Texas defensive lineman Charles Omenihu (90) celebrates a fumble recovery against Georgia during the Sugar Bowl NCAA college football game on Tuesday, Jan. 1, 2019, in New Orleans, Louisiana. [NICK WAGNER/AMERICAN-STATESMAN]
Cyclones running back David Montgomery also could be in the first-round discussion if teams follow last year’s trend. There were three tailbacks selected in the first round and five were taken within the first 40 picks.

Montgomery consistently shows up in a discussion about the top three tailbacks.

“He is just fun to watch,” Jeremiah said. “He’s one of my favorite players in this draft. I go back through my list … and I try and go through and highlight four or five guys at every position that I just kind of like — these are my kind of guys, and if you’re running a team, I’d want somebody like this, the way they play the game with the passion, the toughness. There’s just something about them, I’d want them on my team, and David Montgomery is one of those guys.”

OU offensive guard Cody Ford also could be a first-round type. Kiper lists him as the top guard in the draft. The Sooners likely will have four offensive linemen drafted.

The Big 12 also could have some defenders among the first three rounds.

Jeremiah mentioned that TCU defensive end L.J. Collier could be an option for Oakland near the end of the first. The Raiders have three first-round picks. This year’s draft also is top-heavy with defensive ends and tackles, so if there’s a run on the position, that could benefit Texas’ Charles Omenihu. He’s considered the 10th best end, according to Kiper’s rankings.

Still, Murray, the brightest offensive star in the country last season, should be the combine’s rock star if he does more other than weigh and measure. His on-campus pro day is March 13.

“Murray will be the most watched man in Indianapolis,” Kiper said. “I’ve said several times that he’s one of the most dynamic dual-threat quarterbacks I’ve ever seen. Murray won’t be for every team and every system, but if he lands in the right spot, he could be a star.”

NFL scouting combine

Through Monday, Lucas Oil Stadium, Indianapolis, NFL Network

Workout schedule — Friday, OL/RB; Saturday, QB/WR/TE; Sunday, DL, LB; Monday, DB

State, Big 12 prospects

Notable prospects from the Big 12 and the state who will be at the NFL scouting combine, with comments on their draft situations.

TEXAS

  • Kris Boyd, CB: Big and physical, but not very fast. Projected as a third-day pick.
  • Davante Davis, CB: Another big DB. Teams will be intrigued if he runs well.
  • Lil’Jordan Humphrey, WR: Already has the size and stats; running a good 40 is key.
  • Gary Johnson, LB: Very athletic, which should turn heads with a nice skill drills performance.
  • Charles Omenihu, DE: One draft service lists him as the 10th-best DE; looking at a second-day selection.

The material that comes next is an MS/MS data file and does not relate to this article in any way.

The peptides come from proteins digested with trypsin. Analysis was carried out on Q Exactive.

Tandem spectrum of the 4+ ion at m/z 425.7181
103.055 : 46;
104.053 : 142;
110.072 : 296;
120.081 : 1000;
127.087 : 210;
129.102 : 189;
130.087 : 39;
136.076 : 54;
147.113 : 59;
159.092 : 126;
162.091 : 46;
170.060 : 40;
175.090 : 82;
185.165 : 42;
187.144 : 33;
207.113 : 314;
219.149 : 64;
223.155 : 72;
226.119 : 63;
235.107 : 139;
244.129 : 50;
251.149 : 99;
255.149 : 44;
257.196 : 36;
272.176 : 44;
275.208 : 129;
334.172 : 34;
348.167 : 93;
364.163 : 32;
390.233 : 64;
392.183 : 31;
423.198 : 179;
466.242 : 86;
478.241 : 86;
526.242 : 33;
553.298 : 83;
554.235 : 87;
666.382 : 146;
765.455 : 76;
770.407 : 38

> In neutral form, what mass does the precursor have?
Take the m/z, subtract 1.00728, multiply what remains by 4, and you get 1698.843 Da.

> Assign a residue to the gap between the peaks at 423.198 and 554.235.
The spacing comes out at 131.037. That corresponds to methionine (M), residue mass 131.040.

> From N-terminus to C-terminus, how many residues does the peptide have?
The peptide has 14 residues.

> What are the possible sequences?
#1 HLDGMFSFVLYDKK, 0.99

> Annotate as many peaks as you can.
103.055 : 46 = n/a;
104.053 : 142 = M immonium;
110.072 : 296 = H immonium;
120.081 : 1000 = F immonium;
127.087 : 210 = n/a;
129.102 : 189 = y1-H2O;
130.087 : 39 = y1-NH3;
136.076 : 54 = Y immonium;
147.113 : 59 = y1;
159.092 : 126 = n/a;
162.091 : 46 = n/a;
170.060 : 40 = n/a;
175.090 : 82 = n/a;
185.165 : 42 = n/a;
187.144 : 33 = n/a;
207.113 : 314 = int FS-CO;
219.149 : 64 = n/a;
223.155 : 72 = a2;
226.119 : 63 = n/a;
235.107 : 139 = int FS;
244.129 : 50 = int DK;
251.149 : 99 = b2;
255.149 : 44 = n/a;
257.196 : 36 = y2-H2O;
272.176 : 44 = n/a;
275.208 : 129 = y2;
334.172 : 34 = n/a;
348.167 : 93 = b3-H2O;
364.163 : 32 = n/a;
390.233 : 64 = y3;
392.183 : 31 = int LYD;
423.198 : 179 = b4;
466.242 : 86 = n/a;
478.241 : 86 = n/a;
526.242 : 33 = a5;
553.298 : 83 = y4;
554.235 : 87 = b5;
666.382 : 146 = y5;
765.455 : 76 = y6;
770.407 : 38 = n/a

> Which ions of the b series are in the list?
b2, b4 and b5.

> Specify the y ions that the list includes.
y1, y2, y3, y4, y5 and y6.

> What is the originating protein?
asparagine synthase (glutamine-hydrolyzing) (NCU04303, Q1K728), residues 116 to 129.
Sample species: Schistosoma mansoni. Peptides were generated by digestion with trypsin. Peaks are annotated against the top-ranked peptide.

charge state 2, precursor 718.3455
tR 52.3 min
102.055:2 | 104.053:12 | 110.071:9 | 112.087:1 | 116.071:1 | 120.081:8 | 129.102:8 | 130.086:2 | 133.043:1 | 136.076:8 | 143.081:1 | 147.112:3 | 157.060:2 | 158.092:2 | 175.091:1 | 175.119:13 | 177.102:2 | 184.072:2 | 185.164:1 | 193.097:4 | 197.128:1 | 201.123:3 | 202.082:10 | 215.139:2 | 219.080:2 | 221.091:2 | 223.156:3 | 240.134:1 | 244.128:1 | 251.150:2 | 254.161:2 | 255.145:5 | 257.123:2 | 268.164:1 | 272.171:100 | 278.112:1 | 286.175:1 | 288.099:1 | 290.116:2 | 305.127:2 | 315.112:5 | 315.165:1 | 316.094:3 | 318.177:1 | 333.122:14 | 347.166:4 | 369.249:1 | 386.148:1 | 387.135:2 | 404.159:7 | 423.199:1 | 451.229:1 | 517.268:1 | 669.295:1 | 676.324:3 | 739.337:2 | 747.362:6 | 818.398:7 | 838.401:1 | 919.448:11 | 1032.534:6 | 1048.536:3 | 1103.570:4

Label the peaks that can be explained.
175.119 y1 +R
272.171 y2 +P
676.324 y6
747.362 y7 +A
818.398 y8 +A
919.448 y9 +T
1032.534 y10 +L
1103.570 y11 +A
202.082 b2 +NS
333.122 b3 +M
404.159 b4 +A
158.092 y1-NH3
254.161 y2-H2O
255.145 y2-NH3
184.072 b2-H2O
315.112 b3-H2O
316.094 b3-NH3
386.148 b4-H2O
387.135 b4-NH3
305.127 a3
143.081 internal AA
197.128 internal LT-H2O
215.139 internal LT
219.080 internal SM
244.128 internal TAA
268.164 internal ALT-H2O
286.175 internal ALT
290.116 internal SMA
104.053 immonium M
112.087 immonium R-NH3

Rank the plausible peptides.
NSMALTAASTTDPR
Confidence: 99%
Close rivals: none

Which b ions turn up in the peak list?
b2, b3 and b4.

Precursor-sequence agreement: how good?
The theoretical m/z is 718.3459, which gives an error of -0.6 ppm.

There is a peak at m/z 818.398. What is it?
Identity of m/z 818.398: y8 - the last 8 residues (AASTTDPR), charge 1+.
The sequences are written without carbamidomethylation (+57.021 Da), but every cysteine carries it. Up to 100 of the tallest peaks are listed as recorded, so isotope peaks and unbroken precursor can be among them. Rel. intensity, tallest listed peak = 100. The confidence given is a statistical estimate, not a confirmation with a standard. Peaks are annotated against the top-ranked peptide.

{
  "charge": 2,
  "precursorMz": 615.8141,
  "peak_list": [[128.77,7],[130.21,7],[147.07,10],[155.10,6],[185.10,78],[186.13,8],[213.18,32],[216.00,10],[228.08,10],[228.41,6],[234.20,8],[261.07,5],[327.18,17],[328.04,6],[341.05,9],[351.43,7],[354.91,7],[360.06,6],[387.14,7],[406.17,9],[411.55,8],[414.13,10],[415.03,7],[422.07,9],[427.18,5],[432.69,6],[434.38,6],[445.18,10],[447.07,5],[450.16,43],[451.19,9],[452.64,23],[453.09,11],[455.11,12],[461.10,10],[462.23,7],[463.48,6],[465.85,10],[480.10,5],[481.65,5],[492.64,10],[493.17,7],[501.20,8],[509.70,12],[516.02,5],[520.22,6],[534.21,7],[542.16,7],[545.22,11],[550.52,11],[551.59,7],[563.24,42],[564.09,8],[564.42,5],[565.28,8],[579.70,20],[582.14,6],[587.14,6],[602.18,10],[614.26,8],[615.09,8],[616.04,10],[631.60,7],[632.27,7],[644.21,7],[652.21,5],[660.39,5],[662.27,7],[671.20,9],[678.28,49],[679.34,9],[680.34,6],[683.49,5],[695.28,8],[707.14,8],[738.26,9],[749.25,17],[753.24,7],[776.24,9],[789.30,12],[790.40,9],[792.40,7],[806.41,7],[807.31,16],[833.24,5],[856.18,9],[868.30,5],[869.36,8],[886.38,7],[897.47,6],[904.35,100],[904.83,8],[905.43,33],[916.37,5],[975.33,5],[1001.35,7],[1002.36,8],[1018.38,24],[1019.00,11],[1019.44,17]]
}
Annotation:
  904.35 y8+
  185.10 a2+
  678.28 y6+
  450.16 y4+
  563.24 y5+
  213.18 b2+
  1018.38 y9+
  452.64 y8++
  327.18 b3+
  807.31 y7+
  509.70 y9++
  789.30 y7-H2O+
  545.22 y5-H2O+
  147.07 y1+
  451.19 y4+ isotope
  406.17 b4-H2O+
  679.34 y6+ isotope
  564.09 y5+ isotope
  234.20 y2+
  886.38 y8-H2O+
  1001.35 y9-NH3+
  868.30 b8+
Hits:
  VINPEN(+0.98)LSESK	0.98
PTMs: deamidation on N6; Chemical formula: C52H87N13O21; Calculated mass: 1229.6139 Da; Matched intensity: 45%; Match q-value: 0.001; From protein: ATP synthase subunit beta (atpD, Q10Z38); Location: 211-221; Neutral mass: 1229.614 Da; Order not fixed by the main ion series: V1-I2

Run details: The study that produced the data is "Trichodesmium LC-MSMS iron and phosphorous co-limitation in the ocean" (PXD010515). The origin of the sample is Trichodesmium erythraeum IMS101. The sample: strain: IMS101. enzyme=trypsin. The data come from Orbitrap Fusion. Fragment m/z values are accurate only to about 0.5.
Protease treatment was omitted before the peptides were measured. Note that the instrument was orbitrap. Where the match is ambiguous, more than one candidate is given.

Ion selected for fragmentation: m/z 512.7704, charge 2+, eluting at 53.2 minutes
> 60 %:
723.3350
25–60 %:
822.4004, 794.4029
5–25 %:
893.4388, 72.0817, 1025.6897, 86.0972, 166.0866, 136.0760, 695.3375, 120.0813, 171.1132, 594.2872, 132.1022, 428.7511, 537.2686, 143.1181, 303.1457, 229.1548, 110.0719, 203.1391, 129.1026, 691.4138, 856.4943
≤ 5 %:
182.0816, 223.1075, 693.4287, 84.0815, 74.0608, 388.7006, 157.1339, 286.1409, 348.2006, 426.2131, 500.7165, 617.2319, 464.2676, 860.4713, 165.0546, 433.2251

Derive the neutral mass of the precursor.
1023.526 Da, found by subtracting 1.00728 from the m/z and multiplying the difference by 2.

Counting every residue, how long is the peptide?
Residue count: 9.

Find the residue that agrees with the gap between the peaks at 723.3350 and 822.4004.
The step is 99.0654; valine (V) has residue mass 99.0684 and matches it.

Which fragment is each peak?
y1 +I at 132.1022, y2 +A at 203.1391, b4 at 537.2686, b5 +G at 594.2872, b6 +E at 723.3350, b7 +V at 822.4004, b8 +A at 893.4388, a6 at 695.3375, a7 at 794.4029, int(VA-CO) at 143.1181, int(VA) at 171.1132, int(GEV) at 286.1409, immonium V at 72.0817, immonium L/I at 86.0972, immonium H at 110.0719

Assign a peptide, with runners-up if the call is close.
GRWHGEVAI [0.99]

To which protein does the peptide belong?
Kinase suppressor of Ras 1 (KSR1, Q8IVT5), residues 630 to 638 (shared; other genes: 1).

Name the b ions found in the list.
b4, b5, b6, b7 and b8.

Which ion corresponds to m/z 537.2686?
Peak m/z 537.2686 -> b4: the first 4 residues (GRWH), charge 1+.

TEXAS A&M

  • Otaro Alaka, LB: Third-day prospect could see early time playing special teams.
  • Tyrel Dodson, LB: Surprised some by leaving school early; likely a third-day pick.
  • Kingsley Keke, DL: Scouts like his versatility (he played DT and DE last year).
  • Daylon Mack, DT: Looked good at East-West Shrine Game, Senior Bowl workouts.
  • Erik McCoy, OL: One of the five top centers available; could be the first Aggie drafted.
  • Jace Sternberger, TE: It’s a big draft for tight ends; despite stats, he’s not one of the elite names.
  • Trayveon Williams, RB: Led SEC in rushing but is outside the top five RB prospects list.
  • Donovan Wilson, S: Right now, he’s third day at best. Needs to run a nice 40.

BAYLOR

  • Jalen Hurd, WR: Scouts like that he’s played both receiver and running back.

TCU

  • L.J. Collier, DE: Has been mentioned as a late first-rounder, but probably a second-day guy.

TEXAS STATE

  • Keenem Brown, TE: A former receiver who still runs like one. Could impress in speed drills.

WEST VIRGINIA

  • Will Grier, QB: Could end up as a second-day choice if there’s a run on quarterbacks.
  • David Sills V, WR: Excels at scoring TDs but lacks the burning speed to make him an elite prospect.
  • Yodney Cajuste, OT: One of a quality group of Big 12 linemen; likely a second-day choice.

OKLAHOMA

  • Kyler Murray, QB: He’s a first-rounder. Question is how high he’ll go.
  • Rodney Anderson, RB: Missed most of three seasons with injuries.
  • Cody Ford, OG: Probably will be the first Big 12 offensive lineman drafted.
  • Marquise Brown, WR: May be the top wideout in the draft, but surgery is sidelining him till summer.

HOUSTON

  • Ed Oliver, DL: He’s a likely top-15 pick and may be a combine star.

KANSAS STATE

  • Dalton Risner, OL: His draft analysis on NFL.com describes him as an “instant starter.”

IOWA STATE

  • David Mongomery, RB: Projected as a second-day selection.
  • Hakeem Butler, WR: A big receiver who can create some buzz if he runs a fast 40.

TEXAS TECH

  • Antoine Wesley, WR: Great height, nice stats. But how will he run?

 

Comments